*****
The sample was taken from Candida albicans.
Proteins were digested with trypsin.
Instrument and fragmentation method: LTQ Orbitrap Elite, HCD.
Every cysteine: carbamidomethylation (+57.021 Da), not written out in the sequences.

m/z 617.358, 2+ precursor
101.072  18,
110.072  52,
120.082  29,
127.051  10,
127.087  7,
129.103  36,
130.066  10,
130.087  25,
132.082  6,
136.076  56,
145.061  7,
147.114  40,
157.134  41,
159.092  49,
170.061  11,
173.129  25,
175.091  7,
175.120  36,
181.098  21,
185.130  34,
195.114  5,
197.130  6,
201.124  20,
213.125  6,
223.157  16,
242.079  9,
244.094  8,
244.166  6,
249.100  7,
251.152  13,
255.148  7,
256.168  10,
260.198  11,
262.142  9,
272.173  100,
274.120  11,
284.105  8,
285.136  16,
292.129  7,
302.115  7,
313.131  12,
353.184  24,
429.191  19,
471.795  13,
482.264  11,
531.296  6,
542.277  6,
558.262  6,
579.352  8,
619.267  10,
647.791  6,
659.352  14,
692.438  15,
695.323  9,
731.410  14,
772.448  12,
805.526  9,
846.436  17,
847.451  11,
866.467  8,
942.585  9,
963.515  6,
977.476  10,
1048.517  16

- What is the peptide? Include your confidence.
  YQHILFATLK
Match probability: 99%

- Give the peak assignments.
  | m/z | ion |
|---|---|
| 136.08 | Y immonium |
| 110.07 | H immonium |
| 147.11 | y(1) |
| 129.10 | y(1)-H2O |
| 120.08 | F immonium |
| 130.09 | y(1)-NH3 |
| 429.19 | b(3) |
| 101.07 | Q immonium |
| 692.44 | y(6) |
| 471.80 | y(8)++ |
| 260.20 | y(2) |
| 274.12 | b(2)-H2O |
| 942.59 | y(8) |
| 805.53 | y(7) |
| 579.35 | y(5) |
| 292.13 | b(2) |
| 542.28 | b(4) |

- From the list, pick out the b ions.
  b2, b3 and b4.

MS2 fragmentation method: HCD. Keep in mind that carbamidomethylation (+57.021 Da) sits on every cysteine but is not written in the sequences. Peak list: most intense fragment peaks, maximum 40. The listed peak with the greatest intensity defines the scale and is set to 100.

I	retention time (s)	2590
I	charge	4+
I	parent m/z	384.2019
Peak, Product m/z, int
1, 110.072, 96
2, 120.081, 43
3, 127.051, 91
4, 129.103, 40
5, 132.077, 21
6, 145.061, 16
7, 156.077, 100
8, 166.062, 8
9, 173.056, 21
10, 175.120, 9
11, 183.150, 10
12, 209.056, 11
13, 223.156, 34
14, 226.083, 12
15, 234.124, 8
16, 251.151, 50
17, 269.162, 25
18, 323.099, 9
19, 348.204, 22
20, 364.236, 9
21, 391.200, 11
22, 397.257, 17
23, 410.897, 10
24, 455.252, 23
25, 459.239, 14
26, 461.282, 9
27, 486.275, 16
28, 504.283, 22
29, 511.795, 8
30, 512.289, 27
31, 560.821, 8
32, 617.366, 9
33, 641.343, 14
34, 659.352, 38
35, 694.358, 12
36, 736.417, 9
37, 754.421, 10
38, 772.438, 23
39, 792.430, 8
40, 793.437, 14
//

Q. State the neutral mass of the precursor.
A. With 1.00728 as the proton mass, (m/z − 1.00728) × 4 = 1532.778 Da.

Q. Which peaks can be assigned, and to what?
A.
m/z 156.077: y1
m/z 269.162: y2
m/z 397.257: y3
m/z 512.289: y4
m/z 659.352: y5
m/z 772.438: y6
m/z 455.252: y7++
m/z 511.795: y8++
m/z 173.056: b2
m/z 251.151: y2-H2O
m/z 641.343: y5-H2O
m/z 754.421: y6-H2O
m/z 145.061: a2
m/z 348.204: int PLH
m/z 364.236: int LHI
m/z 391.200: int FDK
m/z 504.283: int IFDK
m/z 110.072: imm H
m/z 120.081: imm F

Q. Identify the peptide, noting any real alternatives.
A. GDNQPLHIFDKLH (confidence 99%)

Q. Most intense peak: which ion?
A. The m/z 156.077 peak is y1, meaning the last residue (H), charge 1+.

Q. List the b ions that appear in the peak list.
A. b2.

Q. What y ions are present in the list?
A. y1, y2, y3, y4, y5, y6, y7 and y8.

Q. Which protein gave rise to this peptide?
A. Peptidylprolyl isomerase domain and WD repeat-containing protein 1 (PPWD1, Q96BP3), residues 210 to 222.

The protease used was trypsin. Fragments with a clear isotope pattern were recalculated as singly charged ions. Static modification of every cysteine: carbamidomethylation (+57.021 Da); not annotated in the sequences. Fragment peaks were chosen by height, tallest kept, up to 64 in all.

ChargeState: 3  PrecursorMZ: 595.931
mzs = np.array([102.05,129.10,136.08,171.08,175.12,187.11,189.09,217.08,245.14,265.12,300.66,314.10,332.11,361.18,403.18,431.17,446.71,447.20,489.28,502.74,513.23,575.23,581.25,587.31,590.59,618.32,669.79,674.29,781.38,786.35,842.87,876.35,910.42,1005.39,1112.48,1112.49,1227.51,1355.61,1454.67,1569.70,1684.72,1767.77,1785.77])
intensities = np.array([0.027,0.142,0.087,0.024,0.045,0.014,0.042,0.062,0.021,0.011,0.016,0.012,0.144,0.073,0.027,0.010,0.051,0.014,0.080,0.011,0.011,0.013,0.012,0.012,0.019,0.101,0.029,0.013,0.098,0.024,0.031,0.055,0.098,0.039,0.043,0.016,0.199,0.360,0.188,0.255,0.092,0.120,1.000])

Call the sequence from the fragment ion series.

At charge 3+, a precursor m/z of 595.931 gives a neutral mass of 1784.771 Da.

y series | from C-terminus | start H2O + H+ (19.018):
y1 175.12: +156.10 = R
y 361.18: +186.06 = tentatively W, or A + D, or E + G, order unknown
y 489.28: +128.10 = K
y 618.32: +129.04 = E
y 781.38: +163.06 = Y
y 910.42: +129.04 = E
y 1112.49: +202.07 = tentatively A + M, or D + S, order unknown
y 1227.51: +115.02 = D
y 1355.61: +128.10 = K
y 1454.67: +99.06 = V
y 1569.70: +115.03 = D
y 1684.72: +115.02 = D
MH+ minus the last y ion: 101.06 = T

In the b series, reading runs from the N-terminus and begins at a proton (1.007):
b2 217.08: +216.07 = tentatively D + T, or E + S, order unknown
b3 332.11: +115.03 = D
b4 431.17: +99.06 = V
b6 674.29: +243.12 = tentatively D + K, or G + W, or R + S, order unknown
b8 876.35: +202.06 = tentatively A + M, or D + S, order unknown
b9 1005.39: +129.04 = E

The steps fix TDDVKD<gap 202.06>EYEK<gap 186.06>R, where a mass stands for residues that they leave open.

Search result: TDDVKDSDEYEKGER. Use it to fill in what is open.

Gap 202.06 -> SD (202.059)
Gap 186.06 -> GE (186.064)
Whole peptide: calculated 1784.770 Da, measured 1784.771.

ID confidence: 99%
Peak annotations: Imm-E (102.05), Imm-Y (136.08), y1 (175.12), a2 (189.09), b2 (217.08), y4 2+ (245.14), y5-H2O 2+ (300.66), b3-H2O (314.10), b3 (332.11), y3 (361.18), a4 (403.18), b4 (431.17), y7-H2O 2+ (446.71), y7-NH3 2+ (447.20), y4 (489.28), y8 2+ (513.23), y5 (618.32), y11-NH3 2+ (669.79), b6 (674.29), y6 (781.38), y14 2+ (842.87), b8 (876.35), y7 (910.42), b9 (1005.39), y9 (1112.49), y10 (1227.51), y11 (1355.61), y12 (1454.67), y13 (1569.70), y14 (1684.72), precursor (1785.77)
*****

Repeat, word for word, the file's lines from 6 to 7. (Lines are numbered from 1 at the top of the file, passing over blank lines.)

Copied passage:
101.072  18,
110.072  52,